Stage version of ‘The Elephant Man’ carries powerful messages


The life story of Joseph Merrick, known as the Elephant Man,  tells the sad tale of a man who struggled with severe physical deformities. His story has been told in books, immortalized in film and will be presented on stage at BYU this month.

“The Elephant Man” production will feature innovative use of masks, lighting and costumes to create a distorted depiction of London in the late 1800s, according to

David Morgan, head of the BFA Acting program at BYU, directs the show that was only going to be a character mask class project before the Department of Theatre and Media Arts decided to add it to their fall season.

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BYU presents "The Elephant Man," a classic tale that teaches it's what's on the inside that counts.

“I think it’s perfect for Halloween,” Morgan said. “I don’t think it’s like anything they’ve ever seen before in terms of your standard theater fare. This is much more experimental, it’s a very weird play. If you want to see it, it can be very controversial for the audience.”

The traditional presentation of Merrick questions society’s preconceived notions of beauty and ugliness. Usually the Elephant Man is physically distorted and horrific while the society around him is presented as physically normal, in the traditional sense. In this production however, through the use of masks the traditional portrayals of beauty and ugliness will be reversed.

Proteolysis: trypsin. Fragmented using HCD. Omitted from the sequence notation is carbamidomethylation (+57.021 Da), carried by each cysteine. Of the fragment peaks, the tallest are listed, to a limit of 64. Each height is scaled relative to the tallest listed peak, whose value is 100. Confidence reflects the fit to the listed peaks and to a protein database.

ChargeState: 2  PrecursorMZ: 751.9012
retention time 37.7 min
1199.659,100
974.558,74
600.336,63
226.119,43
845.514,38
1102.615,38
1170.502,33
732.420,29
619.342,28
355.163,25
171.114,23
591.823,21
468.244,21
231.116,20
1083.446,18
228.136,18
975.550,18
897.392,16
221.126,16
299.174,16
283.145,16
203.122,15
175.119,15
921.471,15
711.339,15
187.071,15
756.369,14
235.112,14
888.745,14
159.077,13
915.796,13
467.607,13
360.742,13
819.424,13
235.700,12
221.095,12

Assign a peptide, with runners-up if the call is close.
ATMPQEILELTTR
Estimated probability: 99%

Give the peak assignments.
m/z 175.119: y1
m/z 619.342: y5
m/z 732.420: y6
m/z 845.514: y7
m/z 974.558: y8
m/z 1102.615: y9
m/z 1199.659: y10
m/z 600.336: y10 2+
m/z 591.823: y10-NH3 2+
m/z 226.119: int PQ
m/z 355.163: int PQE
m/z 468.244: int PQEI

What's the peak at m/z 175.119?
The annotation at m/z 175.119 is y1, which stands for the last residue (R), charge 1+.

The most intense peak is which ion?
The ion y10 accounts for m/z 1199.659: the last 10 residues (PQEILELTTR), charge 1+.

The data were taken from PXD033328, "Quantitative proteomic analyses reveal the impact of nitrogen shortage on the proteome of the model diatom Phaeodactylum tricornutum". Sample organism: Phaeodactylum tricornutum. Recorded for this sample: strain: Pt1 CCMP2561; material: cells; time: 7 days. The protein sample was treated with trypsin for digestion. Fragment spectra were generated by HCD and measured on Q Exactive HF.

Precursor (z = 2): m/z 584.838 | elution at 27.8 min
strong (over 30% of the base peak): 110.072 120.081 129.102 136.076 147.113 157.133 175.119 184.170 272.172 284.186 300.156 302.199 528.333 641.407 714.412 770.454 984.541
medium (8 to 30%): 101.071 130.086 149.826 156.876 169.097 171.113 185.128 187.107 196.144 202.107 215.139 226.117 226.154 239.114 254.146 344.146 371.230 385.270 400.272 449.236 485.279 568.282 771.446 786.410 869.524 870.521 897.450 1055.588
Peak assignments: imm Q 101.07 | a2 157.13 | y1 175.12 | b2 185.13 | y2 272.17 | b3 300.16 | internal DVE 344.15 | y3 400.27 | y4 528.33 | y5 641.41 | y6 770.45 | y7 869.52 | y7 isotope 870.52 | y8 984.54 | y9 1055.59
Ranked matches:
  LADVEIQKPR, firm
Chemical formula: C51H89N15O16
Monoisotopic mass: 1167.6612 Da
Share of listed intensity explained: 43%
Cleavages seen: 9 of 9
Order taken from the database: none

Patrick Hayes, 23, from Rockledge, Fla., is a first-year graduate student studying theater and is the stage manager for the show. He helps stage the director’s unique perspective of the show with the inventive use of masks.

“Our director is approaching it with a different aspect,” Hayes said. “He is creating a very deconstructed world that is horribly grimy and dirty and all the characters except the Elephant Man are exaggerated.”

Student actors work with masks to find new ways of expressing themselves on stage. In the case of “The Elephant Man” the masks will be more than props and costuming — they will create characters and present the themes of the play.

“We never show our true identity to people,” Hayes said. “We are always hiding behind masks and therefore we can never truly be in the world because we are superficial.”

“The Elephant Man” runs Nov. 2-12 at 7:30 p.m., with matinee performances on Saturdays, in the Harris Fine Arts Center’s Margetts Theater. Tickets are available at the Fine Arts Ticket Office, 801-422-4322 and at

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